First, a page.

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Following U.S. President Joe Biden’s recent comment indicating that he considers his Russian counterpart a killer, Russia recalled its ambassador, Anatoly Antonov, back to Moscow for consultations: an unprecedented step in the history of Russian-American relations. But even before this, bilateral relations were in need of a reassessment, one free of the emotions and illusions stirred up by the presidential clash.
Emotions compel Russia to escalate the confrontation with the United States, or even turn the fight against U.S. global domination into the central idea of Russia’s foreign—and to some extent domestic—policy. This positioning harks back to Cold War–era Soviet policy, but it’s not practicable with Moscow’s current shortage of resources.
Furthermore, overextension in foreign policy was one of the factors that led the Soviet Union into crisis in the 1980s. Letting off emotional steam through rhetoric—which is what we are seeing for now—is less dangerous, of course, but also entirely unproductive.
There is an illusion that Russia can still prove something to the United States, bring Washington to its senses, and force the United States to respect Russian national interests on the basis of a global Russian-American understanding: some sort of a grand bargain. These illusions have faded over the past four years, but the Russian elites still haven’t completely let them go.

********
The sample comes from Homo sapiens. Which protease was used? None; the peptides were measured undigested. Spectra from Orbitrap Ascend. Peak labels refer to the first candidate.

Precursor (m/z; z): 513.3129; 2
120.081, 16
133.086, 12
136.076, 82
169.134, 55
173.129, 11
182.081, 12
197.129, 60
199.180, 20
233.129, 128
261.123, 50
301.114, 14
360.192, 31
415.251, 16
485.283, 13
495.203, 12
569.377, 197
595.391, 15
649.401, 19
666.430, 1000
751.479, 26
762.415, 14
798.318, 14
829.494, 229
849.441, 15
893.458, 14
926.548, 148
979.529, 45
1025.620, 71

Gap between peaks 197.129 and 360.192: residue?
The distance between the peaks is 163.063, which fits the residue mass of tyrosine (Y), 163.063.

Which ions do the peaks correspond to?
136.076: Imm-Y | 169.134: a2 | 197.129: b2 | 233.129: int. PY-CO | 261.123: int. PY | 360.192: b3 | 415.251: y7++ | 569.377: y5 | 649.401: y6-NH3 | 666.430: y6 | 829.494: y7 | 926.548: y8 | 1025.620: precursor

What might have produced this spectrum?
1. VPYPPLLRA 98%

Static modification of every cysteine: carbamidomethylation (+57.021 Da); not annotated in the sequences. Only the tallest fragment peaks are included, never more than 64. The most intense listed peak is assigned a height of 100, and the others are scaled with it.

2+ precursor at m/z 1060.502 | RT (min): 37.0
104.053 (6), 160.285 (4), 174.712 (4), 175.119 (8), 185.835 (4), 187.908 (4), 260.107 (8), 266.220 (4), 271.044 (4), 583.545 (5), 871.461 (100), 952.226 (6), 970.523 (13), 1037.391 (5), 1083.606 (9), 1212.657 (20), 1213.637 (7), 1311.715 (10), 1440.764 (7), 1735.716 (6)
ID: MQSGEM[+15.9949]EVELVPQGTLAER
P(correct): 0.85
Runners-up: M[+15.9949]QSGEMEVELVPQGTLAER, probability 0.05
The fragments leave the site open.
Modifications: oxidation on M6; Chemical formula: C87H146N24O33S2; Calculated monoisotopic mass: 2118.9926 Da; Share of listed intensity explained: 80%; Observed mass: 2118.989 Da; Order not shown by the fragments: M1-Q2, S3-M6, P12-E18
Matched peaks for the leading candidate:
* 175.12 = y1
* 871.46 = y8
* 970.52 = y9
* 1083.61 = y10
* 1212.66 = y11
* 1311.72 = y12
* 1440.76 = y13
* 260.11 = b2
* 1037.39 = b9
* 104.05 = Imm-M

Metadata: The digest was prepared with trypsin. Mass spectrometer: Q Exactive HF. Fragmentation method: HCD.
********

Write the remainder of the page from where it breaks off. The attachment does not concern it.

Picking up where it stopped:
We need to recognize that three decades after the collapse of the USSR, the mindset of Soviet-American détente and “equal, mutually beneficial cooperation” is hopelessly outdated. Furthermore, Russia’s foreign policy suffers from its fixation on relations with the United States.
Setting aside emotions and illusions, there are at least ten realistic objectives for Russia’s foreign policy.
First, continue to ensure that any incidents involving Russian and U.S. or NATO troops, aircraft, or ships are avoided or quickly resolved. This is why lines of communication exist, and these lines appear to be in good order. The main goal in U.S.-Russian relations for the foreseeable future is to prevent an unintentional armed conflict.
Second, reinforce the combined nuclear and non-nuclear deterrence of the United States as the cornerstone of Moscow’s independent position with respect to Washington. Deterrence—not arms control agreements—is the foundation for strategic stability and the guarantee of Russia’s very existence. While a costly quantitative arms race should be avoided, in the current conditions, deterrence is not limited to nuclear weapons, but increasingly involves outer space and cyberspace.
Third, begin talks on strategic stability, bearing in mind that the subject of these talks is extremely complicated, and that Washington will try to negotiate from a position of strength. This means that Russia and the United States are unlikely to reach an agreement during the five years that the recently extended New START agreement will remain in effect. Russia must therefore be ready to uphold strategic stability without an international agreement framework.